Skip to Main Content

Art History

Tips and Tricks for Art History

Pierre-Auguste Renoir- Chestnut Tree in Bloom, 1881

Before You Write

Thinking through your paper before you start writing can be a game changer; it allows you to develop your ideas more thoroughly and stave off the dreaded writer’s block. While this process can happen anywhere⁠—in a notebook, a napkin, or the back of your hand with a Sharpie⁠—why not try a brainstorming app to get things started?

Apps like MindMup and iThoughtsx are free, easy to use, and help to unpack your brain in a fun and visual way. For those with a more methodical style, however, Little Outliner and Workflowy boast clean, organized templates for making lists and outlines.


Image courtesy of MindMup

James Sherman's tips on taking notes in history class

Some Tips on Taking Notes in History Class

Listed below are a few things that worked really well for me when I was a student. Change/amend/modify anything so it works for you.

I. Seeing the Big Picture in Class

  • Give your notes a title everyday; ex. “Weird Habits of the Romans.”
  • Date your notes everyday to give you a reference point for studying.
  • Your notes are a code for success. Develop a system of symbols or shorthand that you can easily recognize: arrows, stars, exclamations, equals, text abbreviations, etc.
  • Use bullet points.
  • Diagram, illustrate, and/or draw to make connections.
  • Be organized. Keep all your notes in one place, preferably in a binder with pockets and dividers. Notes are useless if they're scattered all over the place.
  • Develop a pattern and stick to it. You’ll be surprised how quickly and easily it happens.
  • Don’t try to write down everything; you’ll miss a lot. Try to listen for points of emphasis, clarifying questions, etc. See 3rd point above.
  • If you use a computer to take notes, STAY OFF THE INTERNET during class unless specifically requested or given permission. You will be surprised how much more you get out of class.

II. Studying/Reviewing Your Notes

  • Briefly review your notes everyday, or as often as possible.
  • Rewrite anything/everything that is illegible or unclear. If something you wrote doesn’t make sense, make a note to ask a clarifying question at the beginning of the next class.
  • If you have very few/no notes for a particular day, chances are good that you missed something important. Ask at the beginning of the next class or stop by during Office Hours.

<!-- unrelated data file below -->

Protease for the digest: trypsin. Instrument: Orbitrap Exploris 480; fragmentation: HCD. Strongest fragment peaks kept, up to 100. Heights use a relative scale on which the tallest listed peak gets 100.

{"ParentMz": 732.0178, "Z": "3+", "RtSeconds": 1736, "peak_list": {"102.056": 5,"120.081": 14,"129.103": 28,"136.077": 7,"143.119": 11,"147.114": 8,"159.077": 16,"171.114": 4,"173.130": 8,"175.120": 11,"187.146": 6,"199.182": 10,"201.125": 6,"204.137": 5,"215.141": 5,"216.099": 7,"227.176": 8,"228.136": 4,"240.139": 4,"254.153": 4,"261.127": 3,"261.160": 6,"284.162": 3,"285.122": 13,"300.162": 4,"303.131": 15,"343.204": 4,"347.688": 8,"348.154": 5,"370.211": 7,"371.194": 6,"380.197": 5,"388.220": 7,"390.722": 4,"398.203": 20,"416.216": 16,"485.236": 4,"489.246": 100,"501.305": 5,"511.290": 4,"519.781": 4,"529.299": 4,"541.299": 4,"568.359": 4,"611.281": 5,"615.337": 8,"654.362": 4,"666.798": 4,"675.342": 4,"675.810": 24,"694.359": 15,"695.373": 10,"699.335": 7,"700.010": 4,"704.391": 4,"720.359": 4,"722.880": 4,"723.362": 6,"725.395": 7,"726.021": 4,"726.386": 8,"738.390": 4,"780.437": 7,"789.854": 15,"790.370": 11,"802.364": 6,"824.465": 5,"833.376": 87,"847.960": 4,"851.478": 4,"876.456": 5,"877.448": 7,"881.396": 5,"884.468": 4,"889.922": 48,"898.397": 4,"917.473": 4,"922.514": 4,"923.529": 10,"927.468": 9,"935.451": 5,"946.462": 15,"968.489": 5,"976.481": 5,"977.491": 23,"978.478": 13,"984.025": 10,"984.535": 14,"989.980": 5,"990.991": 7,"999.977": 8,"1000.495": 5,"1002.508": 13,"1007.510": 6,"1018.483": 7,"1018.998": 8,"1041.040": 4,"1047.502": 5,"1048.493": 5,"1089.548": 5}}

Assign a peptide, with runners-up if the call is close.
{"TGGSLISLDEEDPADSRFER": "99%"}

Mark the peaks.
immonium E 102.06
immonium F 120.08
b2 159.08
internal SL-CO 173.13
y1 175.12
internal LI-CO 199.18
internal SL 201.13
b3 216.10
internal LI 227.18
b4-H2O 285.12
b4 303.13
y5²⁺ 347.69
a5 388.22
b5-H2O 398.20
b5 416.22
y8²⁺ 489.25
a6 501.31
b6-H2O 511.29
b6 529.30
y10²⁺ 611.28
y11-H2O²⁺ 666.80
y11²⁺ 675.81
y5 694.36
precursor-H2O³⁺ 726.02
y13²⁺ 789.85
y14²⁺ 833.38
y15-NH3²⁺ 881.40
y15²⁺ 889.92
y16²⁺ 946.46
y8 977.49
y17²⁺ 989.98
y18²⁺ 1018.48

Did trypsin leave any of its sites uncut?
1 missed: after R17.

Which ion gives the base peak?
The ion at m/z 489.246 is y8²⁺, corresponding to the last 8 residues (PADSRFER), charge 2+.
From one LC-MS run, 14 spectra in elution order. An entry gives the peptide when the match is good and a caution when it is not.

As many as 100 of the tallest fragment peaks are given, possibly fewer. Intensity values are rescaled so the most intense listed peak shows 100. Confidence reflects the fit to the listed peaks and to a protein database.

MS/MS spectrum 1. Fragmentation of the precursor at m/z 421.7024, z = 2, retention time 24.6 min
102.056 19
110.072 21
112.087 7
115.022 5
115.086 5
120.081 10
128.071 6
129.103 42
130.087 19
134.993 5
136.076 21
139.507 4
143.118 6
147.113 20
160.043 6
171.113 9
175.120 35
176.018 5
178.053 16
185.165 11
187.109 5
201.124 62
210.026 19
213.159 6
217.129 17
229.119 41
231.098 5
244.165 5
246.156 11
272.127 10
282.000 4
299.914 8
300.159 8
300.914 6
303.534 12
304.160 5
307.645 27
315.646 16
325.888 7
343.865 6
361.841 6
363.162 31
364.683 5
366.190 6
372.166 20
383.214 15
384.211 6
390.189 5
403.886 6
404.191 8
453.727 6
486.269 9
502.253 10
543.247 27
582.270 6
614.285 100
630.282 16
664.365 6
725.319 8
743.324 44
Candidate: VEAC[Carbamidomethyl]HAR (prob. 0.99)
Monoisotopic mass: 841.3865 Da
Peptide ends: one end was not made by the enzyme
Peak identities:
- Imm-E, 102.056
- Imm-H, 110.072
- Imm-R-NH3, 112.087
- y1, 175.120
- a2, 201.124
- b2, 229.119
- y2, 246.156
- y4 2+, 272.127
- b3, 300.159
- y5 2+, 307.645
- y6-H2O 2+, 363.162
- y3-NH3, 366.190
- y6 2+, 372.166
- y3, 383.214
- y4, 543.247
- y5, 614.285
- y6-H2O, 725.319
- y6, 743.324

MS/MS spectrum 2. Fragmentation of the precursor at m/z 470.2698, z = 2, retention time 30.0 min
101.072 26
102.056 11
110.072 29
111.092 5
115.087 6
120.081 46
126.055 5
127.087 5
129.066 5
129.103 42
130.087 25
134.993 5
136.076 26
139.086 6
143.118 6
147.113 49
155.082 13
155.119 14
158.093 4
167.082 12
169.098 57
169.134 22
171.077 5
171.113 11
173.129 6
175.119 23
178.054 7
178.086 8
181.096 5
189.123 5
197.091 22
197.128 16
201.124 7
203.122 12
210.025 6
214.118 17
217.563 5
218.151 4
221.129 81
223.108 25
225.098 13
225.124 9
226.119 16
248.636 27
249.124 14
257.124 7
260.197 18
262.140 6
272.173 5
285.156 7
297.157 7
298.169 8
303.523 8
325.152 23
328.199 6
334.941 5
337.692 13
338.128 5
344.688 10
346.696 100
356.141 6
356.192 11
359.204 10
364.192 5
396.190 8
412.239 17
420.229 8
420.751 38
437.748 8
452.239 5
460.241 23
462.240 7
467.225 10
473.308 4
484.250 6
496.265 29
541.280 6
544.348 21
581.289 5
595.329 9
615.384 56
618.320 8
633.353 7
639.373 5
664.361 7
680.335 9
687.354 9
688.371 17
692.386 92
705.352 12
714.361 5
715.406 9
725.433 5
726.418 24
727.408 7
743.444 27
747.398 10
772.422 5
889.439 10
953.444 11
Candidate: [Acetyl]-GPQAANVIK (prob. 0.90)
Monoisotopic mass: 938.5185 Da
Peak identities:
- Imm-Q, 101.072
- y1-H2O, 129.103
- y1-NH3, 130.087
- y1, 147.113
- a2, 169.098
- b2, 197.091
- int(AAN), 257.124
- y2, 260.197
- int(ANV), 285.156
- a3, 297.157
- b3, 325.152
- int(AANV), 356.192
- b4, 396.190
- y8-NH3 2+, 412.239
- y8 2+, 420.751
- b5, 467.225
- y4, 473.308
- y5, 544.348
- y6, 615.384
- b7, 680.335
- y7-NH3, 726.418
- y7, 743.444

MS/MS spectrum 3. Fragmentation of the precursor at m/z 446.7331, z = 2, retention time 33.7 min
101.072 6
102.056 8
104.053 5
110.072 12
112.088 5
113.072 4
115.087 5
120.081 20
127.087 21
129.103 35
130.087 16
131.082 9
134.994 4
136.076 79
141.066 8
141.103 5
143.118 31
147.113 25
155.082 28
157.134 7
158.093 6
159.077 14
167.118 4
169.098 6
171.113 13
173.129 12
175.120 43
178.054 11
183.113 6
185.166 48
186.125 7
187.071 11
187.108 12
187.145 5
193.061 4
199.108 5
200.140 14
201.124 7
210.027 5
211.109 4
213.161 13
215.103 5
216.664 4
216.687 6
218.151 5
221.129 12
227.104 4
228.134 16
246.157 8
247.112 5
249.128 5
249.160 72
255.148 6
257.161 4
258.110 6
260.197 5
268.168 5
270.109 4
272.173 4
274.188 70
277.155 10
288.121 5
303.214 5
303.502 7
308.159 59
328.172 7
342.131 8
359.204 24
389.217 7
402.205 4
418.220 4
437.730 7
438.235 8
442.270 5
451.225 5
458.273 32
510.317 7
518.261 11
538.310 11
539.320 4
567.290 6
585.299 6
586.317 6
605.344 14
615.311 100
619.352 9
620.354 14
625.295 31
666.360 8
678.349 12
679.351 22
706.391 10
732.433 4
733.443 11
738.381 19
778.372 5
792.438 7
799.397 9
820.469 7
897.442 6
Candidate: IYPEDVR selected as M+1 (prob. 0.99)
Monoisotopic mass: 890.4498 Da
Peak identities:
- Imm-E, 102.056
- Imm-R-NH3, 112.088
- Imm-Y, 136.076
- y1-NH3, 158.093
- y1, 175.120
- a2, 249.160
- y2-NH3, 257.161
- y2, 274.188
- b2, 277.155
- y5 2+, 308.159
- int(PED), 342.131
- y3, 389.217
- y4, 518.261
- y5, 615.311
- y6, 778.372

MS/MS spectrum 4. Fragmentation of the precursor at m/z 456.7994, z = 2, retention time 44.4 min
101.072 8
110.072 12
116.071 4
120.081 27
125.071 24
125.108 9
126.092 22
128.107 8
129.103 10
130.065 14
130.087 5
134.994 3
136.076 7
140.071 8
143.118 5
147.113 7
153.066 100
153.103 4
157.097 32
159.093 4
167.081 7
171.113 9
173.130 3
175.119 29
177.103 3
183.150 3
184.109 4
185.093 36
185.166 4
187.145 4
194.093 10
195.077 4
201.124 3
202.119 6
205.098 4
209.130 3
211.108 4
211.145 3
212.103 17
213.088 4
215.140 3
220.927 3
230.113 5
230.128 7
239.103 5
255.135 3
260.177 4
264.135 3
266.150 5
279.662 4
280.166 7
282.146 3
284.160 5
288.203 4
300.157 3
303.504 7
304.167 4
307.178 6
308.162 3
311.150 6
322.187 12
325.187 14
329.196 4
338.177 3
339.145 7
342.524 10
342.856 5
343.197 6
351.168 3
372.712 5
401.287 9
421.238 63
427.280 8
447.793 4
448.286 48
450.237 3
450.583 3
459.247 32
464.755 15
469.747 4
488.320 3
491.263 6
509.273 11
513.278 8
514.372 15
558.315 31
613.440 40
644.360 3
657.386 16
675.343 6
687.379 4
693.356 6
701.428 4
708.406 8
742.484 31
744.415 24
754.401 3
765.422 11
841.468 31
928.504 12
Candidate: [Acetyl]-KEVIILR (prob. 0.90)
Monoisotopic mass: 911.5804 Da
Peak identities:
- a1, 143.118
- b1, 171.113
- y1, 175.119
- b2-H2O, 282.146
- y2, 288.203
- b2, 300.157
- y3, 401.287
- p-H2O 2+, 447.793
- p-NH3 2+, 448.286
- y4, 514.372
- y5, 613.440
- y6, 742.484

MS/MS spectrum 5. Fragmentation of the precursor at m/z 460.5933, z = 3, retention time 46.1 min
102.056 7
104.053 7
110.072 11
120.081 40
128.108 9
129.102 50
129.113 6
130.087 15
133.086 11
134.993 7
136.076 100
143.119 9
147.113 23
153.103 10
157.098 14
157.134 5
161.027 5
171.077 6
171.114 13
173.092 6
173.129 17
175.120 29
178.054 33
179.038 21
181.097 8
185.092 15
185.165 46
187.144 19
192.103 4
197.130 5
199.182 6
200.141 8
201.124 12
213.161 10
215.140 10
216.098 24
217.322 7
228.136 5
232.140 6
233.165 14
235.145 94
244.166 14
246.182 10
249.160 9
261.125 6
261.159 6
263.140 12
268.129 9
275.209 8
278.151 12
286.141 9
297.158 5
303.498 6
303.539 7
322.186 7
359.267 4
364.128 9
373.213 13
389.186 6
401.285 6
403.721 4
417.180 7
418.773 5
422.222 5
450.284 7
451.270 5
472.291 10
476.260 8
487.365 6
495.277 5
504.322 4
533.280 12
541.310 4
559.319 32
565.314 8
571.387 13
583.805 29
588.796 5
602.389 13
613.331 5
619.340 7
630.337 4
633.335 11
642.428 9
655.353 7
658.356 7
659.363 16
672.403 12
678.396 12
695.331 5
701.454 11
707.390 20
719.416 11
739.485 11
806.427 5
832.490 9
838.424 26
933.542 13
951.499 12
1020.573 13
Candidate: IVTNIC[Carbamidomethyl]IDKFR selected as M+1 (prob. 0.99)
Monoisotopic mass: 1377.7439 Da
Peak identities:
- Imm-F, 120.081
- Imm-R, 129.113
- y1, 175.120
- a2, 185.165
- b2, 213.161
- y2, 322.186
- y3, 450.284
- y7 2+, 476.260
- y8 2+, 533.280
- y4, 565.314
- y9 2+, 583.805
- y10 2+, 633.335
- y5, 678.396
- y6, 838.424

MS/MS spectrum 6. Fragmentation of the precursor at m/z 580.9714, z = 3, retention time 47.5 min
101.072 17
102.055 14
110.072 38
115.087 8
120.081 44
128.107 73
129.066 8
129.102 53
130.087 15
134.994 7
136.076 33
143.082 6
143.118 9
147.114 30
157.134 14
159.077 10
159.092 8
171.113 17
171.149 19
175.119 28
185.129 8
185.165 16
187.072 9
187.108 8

• IF YOU MISS A CLASS OR CLASSES FOR ANY REASON, BE SURE TO GET NOTES FOR THAT DAY. Get them as quickly as possible, and make sure they are from a reliable source. Rewrite them yourself as soon as possible.
  • Before quizzes or tests, make flash cards, quizlets* and/or a review outline.
  • Pick a good study buddy (or two, three) to share notes and review with.
  • Prepare questions to ask during review sessions.



Art history uses the Chicago Style for citations and bibliographies. While proper citing can often seem daunting, full of obscure rules and exceptions, there are several resources that can make the job easier.

The library maintains an online subscription to the Chicago Manual of Style, as well as a printed copy at the Art Library Service Desk.

The Purdue Owl (Purdue Online Writing Lab) is a comprehensive resource for information on academic citations in general, with basic guidelines and detailed examples for several citation styles, including Chicago.

The College Art Association maintains an extensive set of guidelines relevant to art history publishing, including notes and examples of proper formatting, captioning, etc. The guide can be found here.


Your writing will naturally build on the work of others, while simultaneously adding your own voice to the academic conversation. That conversation requires, however, that you acknowledge the contributions of the authors and artists whose words and ideas you use. Failing to do so is plagiarism, a serious academic offense that consists of submitting work that is not the author's own, without acknowledging the sources on which it relies.

Take a moment to read the RMCAD statements on academic integrity and plagiarism.


Library Email: | Student Learning Center Email: